To help someone who potentially has a drinking problem, it is necessary to understand alcohol addiction vs. abuse and what to expect of people who are dealing with them.
The consumption of alcohol is a traditional part of socializing in the United States and in many other areas around the world. It is a common occurrence during festive occasions such as bringing in the New Year or celebrating a promotion. On many other occasions, from football games to nights out with friends, drinks containing alcohol are often expected and are made available.
Generally this is not a problem, particularly when people act responsibly and when alcohol consumption is not excessive. Unfortunately for some people, drinking alcohol can become a regular part of their lives. When this happens it can create situations that are potentially dangerous for the individual, their families, and the people around them. Two of the main problems associated with the regular overindulgence of alcohol are alcohol addiction and alcohol abuse. The two are often thought of as being the same thing; however, that is a mistake as alcohol abuse and addiction are two different conditions.
What is Alcohol Addiction?
A dependency on alcohol and the effect that is achieved from drinking it is called alcohol addiction. Alcohol addiction is also commonly referred to as alcoholism or alcohol dependency. It is a chronic disease that progressively worsens. Unlike alcohol abuse, it is typically characterized by physical dependency.
Symptoms of Alcohol Addiction
People who are dependent on or addicted to alcohol display very specific signs. A person who is addicted to alcohol will experience cravings for it and cannot control how much or when he or she drinks. Developing a tolerance for alcohol is another indication of this condition. When a person develops a tolerance he or she has an ever-increasing need to drink more alcoholic beverages in order to receive the same high or effect. When a person suffers from alcoholism, drinking is often chosen over other activities that were previously enjoyable. The inability to stop drinking despite the damage to relationships or even his or her health is yet another symptom of the disease that is alcoholism. In some cases, an alcohol addict may want to stop but finds that it is not possible to do so on his or her own. If an alcoholic tries to stop, there are withdrawal symptoms that generally include sweating, shaking, increasing anxiety and an upset stomach.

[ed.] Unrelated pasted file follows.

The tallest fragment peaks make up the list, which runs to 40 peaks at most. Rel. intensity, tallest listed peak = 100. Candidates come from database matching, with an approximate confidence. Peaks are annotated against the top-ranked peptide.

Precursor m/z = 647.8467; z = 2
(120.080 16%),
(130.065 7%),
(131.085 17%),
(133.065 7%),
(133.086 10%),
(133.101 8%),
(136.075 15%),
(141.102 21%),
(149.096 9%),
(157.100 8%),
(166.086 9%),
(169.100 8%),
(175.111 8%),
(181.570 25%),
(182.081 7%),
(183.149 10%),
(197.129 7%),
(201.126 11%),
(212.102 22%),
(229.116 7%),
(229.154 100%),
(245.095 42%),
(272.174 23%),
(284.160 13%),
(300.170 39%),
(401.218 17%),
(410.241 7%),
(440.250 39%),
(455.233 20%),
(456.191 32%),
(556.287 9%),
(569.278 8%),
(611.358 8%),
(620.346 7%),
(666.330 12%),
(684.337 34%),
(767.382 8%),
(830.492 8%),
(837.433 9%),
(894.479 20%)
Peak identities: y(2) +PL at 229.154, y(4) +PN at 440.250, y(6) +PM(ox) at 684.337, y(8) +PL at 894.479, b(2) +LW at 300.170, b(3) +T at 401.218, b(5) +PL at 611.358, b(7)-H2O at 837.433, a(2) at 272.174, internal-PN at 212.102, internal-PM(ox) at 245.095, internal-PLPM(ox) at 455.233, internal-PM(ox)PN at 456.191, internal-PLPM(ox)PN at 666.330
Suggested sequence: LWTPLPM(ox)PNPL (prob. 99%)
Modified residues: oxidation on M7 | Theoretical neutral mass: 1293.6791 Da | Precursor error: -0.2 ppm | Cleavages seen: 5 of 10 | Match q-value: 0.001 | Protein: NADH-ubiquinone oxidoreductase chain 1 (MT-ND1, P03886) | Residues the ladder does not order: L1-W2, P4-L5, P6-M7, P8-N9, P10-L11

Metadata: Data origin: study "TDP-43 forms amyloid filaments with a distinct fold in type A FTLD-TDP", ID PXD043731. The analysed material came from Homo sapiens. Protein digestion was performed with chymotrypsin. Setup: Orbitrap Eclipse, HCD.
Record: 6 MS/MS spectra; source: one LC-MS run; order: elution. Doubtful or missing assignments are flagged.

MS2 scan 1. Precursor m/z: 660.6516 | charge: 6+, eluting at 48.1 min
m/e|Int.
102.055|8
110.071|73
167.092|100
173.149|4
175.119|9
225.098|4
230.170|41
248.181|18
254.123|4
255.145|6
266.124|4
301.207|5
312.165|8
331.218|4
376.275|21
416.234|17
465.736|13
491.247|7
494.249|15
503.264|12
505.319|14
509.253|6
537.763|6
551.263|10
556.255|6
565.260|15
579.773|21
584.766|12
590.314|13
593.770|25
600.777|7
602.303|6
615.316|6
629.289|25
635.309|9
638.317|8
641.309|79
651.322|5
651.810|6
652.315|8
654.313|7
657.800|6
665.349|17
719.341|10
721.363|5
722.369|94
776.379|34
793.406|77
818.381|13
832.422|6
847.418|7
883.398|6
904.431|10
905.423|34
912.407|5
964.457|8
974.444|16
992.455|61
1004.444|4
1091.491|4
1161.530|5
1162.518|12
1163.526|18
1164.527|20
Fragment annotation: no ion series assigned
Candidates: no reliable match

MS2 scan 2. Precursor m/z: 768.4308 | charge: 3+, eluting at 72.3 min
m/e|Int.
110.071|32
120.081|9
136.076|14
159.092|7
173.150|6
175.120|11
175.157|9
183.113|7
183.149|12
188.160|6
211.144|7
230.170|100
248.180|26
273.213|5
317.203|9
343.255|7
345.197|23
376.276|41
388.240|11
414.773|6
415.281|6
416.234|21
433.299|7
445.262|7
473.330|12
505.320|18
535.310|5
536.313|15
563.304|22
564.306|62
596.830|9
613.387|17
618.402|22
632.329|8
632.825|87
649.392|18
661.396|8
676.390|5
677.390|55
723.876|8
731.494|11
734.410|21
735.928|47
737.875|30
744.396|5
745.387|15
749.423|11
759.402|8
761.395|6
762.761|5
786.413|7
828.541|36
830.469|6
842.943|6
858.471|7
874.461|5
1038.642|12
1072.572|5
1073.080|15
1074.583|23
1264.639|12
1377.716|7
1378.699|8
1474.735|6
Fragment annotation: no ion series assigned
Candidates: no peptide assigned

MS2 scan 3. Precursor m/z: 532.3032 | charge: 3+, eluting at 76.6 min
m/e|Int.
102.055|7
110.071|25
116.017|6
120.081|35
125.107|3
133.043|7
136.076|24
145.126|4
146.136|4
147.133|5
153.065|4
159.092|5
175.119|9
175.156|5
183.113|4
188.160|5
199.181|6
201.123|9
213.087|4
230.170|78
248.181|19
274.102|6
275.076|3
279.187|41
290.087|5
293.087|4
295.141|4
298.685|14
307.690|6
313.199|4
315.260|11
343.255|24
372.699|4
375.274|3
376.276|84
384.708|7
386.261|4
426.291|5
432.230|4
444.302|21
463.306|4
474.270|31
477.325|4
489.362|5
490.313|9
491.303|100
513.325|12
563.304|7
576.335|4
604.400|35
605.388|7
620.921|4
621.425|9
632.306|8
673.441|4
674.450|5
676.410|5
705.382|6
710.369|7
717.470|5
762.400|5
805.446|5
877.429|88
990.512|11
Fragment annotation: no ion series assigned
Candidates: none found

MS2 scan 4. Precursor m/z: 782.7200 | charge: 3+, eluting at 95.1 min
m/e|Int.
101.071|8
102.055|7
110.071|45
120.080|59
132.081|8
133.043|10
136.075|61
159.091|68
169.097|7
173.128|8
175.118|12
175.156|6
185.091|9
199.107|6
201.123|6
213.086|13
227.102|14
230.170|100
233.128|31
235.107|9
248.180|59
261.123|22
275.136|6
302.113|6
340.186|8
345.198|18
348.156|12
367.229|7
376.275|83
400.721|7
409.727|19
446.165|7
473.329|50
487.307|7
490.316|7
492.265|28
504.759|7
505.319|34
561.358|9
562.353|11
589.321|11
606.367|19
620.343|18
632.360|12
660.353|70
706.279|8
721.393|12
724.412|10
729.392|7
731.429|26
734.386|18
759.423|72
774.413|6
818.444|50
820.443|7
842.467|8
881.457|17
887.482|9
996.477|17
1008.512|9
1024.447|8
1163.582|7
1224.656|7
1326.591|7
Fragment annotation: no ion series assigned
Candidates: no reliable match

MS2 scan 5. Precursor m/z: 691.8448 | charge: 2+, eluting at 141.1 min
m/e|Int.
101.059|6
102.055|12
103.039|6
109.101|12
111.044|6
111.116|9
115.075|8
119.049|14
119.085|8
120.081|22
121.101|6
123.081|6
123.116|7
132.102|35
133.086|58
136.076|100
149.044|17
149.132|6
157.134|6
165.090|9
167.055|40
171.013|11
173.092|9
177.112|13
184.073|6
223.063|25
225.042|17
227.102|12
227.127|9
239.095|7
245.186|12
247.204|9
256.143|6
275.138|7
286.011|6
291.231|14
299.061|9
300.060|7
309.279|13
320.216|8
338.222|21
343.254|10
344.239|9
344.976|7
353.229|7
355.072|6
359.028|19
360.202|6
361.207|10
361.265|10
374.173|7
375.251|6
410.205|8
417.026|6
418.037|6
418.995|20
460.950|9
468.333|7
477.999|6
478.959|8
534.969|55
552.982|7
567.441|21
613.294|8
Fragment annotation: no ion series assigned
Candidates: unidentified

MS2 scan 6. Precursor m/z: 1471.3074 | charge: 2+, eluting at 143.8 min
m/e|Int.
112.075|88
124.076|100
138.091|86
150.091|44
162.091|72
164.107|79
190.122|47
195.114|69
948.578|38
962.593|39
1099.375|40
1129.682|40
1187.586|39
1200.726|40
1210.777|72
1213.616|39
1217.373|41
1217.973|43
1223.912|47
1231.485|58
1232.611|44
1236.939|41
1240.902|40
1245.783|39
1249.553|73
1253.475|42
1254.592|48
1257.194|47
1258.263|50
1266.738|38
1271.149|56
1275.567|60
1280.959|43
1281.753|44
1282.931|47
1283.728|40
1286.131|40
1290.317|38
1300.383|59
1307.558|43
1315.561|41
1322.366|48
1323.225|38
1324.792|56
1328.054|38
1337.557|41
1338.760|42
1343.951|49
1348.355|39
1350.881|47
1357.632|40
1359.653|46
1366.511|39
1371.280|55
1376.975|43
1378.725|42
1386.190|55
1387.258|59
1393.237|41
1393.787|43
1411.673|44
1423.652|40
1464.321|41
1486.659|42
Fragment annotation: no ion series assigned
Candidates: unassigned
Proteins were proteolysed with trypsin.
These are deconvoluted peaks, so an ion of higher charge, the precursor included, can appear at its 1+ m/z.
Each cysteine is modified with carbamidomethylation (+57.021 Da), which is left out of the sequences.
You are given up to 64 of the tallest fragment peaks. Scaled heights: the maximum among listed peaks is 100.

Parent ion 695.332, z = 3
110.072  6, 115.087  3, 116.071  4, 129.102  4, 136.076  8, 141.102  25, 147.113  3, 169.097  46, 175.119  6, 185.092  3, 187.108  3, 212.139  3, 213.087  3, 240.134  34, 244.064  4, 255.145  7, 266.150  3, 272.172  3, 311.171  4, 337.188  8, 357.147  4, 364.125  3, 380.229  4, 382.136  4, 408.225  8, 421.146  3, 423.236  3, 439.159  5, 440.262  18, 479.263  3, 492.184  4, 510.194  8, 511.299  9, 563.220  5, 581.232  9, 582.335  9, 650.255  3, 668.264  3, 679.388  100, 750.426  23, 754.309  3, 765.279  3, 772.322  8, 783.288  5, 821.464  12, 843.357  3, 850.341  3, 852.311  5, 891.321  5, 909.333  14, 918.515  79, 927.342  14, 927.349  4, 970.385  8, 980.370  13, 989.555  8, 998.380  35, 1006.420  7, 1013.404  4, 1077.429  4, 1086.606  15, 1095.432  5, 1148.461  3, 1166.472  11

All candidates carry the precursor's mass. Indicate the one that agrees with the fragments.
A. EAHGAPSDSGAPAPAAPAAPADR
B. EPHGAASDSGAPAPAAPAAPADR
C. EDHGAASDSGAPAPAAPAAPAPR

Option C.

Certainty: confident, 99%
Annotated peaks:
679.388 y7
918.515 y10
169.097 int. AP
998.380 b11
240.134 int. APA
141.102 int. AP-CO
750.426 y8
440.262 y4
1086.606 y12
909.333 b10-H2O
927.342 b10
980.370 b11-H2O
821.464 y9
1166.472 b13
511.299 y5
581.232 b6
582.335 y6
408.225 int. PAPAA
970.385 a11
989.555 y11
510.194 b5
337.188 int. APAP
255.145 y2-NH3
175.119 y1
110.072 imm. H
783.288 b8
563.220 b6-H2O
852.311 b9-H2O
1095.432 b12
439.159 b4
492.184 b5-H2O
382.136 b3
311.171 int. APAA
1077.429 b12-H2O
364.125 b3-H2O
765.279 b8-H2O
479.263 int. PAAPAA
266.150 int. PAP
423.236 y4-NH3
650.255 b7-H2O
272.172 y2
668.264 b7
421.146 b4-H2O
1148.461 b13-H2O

What is Alcohol Abuse?
Routine, excessive, or a generally unhealthy consumption of alcohol to the point that it negatively impacts one’s work, personal relationships, behavior, and health is called alcohol abuse. Alcohol abuse is destructive behavior; however, a person can still limit how much alcohol he or she consumes if desired. Unlike a person who is suffering from alcoholism, a person who abuses alcohol does not need to consume increasing amounts of alcohol nor does he or she have a strong and overwhelming craving for it. Alcohol abuse, if left unchecked, can turn into alcohol addiction.
Symptoms of Alcohol Abuse
If there is a question that a person may be abusing alcohol, one may look for symptoms that are commonly associated with it. One symptom is drinking as a way to de-stress or to the point of neglecting one’s responsibilities. A person who chooses to drink despite knowing that it can be dangerous is also a symptom and a good indicator of abuse. For example, a person suspected of alcohol abuse may develop health problems as a result of frequent imbibing. Despite knowledge of these health problems the individual may choose to continue drinking regardless. Another example is someone who chooses to drink and drive or operate heavy machinery. Blacking out after drinking, failure to remember what happens while drunk, and getting into legal trouble due to fights or other activities while intoxicated, are all common symptoms of alcohol abuse as well.
Side Effects of Addiction and Abuse
There are a number of potential side effects that can come from alcohol addiction or abuse. The short-term effects of alcohol abuse may include vomiting and impaired muscle control and reflexes. Long-term consequences of alcoholism and alcohol abuse include liver disorders such as cirrhosis or alcoholic hepatitis, gastric erosion, brain impairment, seizures, tremors, and inflammation of the stomach, heart, and/or pancreas. Alcoholics are also faced with high death rates due to health complications or actions while under the influence. Excessive drinking associated with both conditions may also lead to cancer, high blood pressure, and heart disease.